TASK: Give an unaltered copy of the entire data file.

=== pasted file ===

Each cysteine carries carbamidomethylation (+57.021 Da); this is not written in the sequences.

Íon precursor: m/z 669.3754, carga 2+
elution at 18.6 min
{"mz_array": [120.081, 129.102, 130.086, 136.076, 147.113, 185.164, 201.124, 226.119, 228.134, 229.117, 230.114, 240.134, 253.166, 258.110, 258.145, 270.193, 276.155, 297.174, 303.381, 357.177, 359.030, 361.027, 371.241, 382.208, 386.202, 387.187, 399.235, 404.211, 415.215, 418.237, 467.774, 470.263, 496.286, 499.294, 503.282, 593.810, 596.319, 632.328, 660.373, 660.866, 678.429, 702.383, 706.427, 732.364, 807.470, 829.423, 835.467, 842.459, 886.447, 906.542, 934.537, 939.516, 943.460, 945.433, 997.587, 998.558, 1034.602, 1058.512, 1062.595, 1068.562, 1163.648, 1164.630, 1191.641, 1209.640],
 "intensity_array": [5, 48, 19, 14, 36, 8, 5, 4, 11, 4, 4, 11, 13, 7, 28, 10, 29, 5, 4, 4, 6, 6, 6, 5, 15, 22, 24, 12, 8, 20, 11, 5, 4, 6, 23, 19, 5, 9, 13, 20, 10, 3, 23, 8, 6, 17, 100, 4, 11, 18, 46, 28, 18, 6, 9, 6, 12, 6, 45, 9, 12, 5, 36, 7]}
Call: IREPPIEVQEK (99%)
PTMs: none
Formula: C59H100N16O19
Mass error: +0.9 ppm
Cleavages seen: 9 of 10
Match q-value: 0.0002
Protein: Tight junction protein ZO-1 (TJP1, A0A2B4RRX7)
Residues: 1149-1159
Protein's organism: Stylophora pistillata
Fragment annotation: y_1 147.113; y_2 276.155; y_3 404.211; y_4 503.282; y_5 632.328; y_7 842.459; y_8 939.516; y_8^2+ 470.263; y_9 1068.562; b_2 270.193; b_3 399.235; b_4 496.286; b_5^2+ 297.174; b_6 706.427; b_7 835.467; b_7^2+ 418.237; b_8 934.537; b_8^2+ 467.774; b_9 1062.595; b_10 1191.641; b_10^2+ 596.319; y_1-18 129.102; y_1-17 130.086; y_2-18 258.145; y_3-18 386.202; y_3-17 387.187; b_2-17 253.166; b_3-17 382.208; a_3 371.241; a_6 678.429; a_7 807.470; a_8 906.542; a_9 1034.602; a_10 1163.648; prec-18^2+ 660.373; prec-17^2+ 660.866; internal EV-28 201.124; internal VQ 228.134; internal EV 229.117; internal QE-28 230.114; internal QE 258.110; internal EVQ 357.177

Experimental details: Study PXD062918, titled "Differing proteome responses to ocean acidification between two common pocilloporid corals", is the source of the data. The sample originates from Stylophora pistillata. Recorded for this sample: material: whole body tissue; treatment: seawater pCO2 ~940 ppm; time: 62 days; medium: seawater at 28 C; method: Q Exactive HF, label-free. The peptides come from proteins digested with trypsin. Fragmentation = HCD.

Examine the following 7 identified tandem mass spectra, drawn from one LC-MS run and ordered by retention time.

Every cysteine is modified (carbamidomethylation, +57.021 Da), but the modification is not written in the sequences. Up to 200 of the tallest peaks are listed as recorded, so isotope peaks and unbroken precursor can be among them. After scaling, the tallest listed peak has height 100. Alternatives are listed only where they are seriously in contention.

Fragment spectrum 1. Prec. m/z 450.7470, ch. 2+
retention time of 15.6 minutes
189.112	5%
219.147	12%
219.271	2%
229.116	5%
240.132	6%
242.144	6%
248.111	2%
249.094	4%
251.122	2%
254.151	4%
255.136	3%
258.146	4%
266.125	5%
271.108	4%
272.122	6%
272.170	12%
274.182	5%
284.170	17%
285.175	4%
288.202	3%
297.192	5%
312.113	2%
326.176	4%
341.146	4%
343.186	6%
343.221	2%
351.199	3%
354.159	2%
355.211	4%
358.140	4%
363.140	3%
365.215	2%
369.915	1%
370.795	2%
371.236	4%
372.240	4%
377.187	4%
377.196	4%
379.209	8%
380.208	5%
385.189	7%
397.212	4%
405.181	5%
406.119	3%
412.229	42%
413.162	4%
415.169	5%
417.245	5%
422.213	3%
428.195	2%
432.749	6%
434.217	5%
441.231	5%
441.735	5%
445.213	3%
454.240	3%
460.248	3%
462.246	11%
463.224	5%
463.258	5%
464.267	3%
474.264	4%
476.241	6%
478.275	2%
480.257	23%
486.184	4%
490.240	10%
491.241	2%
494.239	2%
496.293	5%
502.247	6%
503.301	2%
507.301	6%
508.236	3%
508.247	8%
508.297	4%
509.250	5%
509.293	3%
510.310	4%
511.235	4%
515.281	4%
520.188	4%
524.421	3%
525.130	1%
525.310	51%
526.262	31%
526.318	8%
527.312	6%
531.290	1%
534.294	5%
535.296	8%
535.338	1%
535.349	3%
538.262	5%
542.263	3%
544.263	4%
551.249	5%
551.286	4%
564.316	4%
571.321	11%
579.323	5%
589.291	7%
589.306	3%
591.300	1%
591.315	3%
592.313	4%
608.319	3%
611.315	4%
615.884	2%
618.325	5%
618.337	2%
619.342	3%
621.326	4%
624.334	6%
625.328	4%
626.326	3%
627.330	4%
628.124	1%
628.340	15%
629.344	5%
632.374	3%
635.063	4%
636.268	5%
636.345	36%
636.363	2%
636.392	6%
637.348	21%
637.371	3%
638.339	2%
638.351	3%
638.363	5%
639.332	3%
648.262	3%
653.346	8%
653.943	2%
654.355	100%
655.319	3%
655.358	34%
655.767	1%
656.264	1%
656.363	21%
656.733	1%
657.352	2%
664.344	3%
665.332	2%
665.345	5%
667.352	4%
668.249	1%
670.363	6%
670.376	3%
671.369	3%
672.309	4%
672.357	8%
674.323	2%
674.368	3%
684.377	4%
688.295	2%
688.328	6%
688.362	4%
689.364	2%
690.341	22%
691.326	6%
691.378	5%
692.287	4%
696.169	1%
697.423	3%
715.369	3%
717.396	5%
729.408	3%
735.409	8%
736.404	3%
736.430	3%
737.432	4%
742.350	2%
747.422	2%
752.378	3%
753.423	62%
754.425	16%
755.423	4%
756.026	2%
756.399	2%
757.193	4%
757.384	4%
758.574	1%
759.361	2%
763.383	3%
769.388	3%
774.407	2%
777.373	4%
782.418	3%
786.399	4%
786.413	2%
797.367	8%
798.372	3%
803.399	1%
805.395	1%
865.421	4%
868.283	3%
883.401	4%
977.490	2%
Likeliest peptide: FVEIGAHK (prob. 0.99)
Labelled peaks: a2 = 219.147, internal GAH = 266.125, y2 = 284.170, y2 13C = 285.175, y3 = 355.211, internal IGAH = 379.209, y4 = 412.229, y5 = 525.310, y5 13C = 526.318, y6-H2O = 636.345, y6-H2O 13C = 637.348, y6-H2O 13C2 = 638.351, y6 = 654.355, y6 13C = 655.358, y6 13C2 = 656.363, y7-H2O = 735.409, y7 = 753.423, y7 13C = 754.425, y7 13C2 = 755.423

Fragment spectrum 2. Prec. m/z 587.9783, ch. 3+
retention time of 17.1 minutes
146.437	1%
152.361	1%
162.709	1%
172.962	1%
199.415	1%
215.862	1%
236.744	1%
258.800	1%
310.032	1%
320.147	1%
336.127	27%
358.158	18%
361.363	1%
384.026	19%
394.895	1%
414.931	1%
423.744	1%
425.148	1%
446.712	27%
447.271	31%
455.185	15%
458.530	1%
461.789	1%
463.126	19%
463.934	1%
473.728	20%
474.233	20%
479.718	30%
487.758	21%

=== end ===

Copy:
Each cysteine carries carbamidomethylation (+57.021 Da); this is not written in the sequences.

Íon precursor: m/z 669.3754, carga 2+
elution at 18.6 min
{"mz_array": [120.081, 129.102, 130.086, 136.076, 147.113, 185.164, 201.124, 226.119, 228.134, 229.117, 230.114, 240.134, 253.166, 258.110, 258.145, 270.193, 276.155, 297.174, 303.381, 357.177, 359.030, 361.027, 371.241, 382.208, 386.202, 387.187, 399.235, 404.211, 415.215, 418.237, 467.774, 470.263, 496.286, 499.294, 503.282, 593.810, 596.319, 632.328, 660.373, 660.866, 678.429, 702.383, 706.427, 732.364, 807.470, 829.423, 835.467, 842.459, 886.447, 906.542, 934.537, 939.516, 943.460, 945.433, 997.587, 998.558, 1034.602, 1058.512, 1062.595, 1068.562, 1163.648, 1164.630, 1191.641, 1209.640],
 "intensity_array": [5, 48, 19, 14, 36, 8, 5, 4, 11, 4, 4, 11, 13, 7, 28, 10, 29, 5, 4, 4, 6, 6, 6, 5, 15, 22, 24, 12, 8, 20, 11, 5, 4, 6, 23, 19, 5, 9, 13, 20, 10, 3, 23, 8, 6, 17, 100, 4, 11, 18, 46, 28, 18, 6, 9, 6, 12, 6, 45, 9, 12, 5, 36, 7]}
Call: IREPPIEVQEK (99%)
PTMs: none
Formula: C59H100N16O19
Mass error: +0.9 ppm
Cleavages seen: 9 of 10
Match q-value: 0.0002
Protein: Tight junction protein ZO-1 (TJP1, A0A2B4RRX7)
Residues: 1149-1159
Protein's organism: Stylophora pistillata
Fragment annotation: y_1 147.113; y_2 276.155; y_3 404.211; y_4 503.282; y_5 632.328; y_7 842.459; y_8 939.516; y_8^2+ 470.263; y_9 1068.562; b_2 270.193; b_3 399.235; b_4 496.286; b_5^2+ 297.174; b_6 706.427; b_7 835.467; b_7^2+ 418.237; b_8 934.537; b_8^2+ 467.774; b_9 1062.595; b_10 1191.641; b_10^2+ 596.319; y_1-18 129.102; y_1-17 130.086; y_2-18 258.145; y_3-18 386.202; y_3-17 387.187; b_2-17 253.166; b_3-17 382.208; a_3 371.241; a_6 678.429; a_7 807.470; a_8 906.542; a_9 1034.602; a_10 1163.648; prec-18^2+ 660.373; prec-17^2+ 660.866; internal EV-28 201.124; internal VQ 228.134; internal EV 229.117; internal QE-28 230.114; internal QE 258.110; internal EVQ 357.177

Experimental details: Study PXD062918, titled "Differing proteome responses to ocean acidification between two common pocilloporid corals", is the source of the data. The sample originates from Stylophora pistillata. Recorded for this sample: material: whole body tissue; treatment: seawater pCO2 ~940 ppm; time: 62 days; medium: seawater at 28 C; method: Q Exactive HF, label-free. The peptides come from proteins digested with trypsin. Fragmentation = HCD.

Examine the following 7 identified tandem mass spectra, drawn from one LC-MS run and ordered by retention time.

Every cysteine is modified (carbamidomethylation, +57.021 Da), but the modification is not written in the sequences. Up to 200 of the tallest peaks are listed as recorded, so isotope peaks and unbroken precursor can be among them. After scaling, the tallest listed peak has height 100. Alternatives are listed only where they are seriously in contention.

Fragment spectrum 1. Prec. m/z 450.7470, ch. 2+
retention time of 15.6 minutes
189.112	5%
219.147	12%
219.271	2%
229.116	5%
240.132	6%
242.144	6%
248.111	2%
249.094	4%
251.122	2%
254.151	4%
255.136	3%
258.146	4%
266.125	5%
271.108	4%
272.122	6%
272.170	12%
274.182	5%
284.170	17%
285.175	4%
288.202	3%
297.192	5%
312.113	2%
326.176	4%
341.146	4%
343.186	6%
343.221	2%
351.199	3%
354.159	2%
355.211	4%
358.140	4%
363.140	3%
365.215	2%
369.915	1%
370.795	2%
371.236	4%
372.240	4%
377.187	4%
377.196	4%
379.209	8%
380.208	5%
385.189	7%
397.212	4%
405.181	5%
406.119	3%
412.229	42%
413.162	4%
415.169	5%
417.245	5%
422.213	3%
428.195	2%
432.749	6%
434.217	5%
441.231	5%
441.735	5%
445.213	3%
454.240	3%
460.248	3%
462.246	11%
463.224	5%
463.258	5%
464.267	3%
474.264	4%
476.241	6%
478.275	2%
480.257	23%
486.184	4%
490.240	10%
491.241	2%
494.239	2%
496.293	5%
502.247	6%
503.301	2%
507.301	6%
508.236	3%
508.247	8%
508.297	4%
509.250	5%
509.293	3%
510.310	4%
511.235	4%
515.281	4%
520.188	4%
524.421	3%
525.130	1%
525.310	51%
526.262	31%
526.318	8%
527.312	6%
531.290	1%
534.294	5%
535.296	8%
535.338	1%
535.349	3%
538.262	5%
542.263	3%
544.263	4%
551.249	5%
551.286	4%
564.316	4%
571.321	11%
579.323	5%
589.291	7%
589.306	3%
591.300	1%
591.315	3%
592.313	4%
608.319	3%
611.315	4%
615.884	2%
618.325	5%
618.337	2%
619.342	3%
621.326	4%
624.334	6%
625.328	4%
626.326	3%
627.330	4%
628.124	1%
628.340	15%
629.344	5%
632.374	3%
635.063	4%
636.268	5%
636.345	36%
636.363	2%
636.392	6%
637.348	21%
637.371	3%
638.339	2%
638.351	3%
638.363	5%
639.332	3%
648.262	3%
653.346	8%
653.943	2%
654.355	100%
655.319	3%
655.358	34%
655.767	1%
656.264	1%
656.363	21%
656.733	1%
657.352	2%
664.344	3%
665.332	2%
665.345	5%
667.352	4%
668.249	1%
670.363	6%
670.376	3%
671.369	3%
672.309	4%
672.357	8%
674.323	2%
674.368	3%
684.377	4%
688.295	2%
688.328	6%
688.362	4%
689.364	2%
690.341	22%
691.326	6%
691.378	5%
692.287	4%
696.169	1%
697.423	3%
715.369	3%
717.396	5%
729.408	3%
735.409	8%
736.404	3%
736.430	3%
737.432	4%
742.350	2%
747.422	2%
752.378	3%
753.423	62%
754.425	16%
755.423	4%
756.026	2%
756.399	2%
757.193	4%
757.384	4%
758.574	1%
759.361	2%
763.383	3%
769.388	3%
774.407	2%
777.373	4%
782.418	3%
786.399	4%
786.413	2%
797.367	8%
798.372	3%
803.399	1%
805.395	1%
865.421	4%
868.283	3%
883.401	4%
977.490	2%
Likeliest peptide: FVEIGAHK (prob. 0.99)
Labelled peaks: a2 = 219.147, internal GAH = 266.125, y2 = 284.170, y2 13C = 285.175, y3 = 355.211, internal IGAH = 379.209, y4 = 412.229, y5 = 525.310, y5 13C = 526.318, y6-H2O = 636.345, y6-H2O 13C = 637.348, y6-H2O 13C2 = 638.351, y6 = 654.355, y6 13C = 655.358, y6 13C2 = 656.363, y7-H2O = 735.409, y7 = 753.423, y7 13C = 754.425, y7 13C2 = 755.423

Fragment spectrum 2. Prec. m/z 587.9783, ch. 3+
retention time of 17.1 minutes
146.437	1%
152.361	1%
162.709	1%
172.962	1%
199.415	1%
215.862	1%
236.744	1%
258.800	1%
310.032	1%
320.147	1%
336.127	27%
358.158	18%
361.363	1%
384.026	19%
394.895	1%
414.931	1%
423.744	1%
425.148	1%
446.712	27%
447.271	31%
455.185	15%
458.530	1%
461.789	1%
463.126	19%
463.934	1%
473.728	20%
474.233	20%
479.718	30%
487.758	21%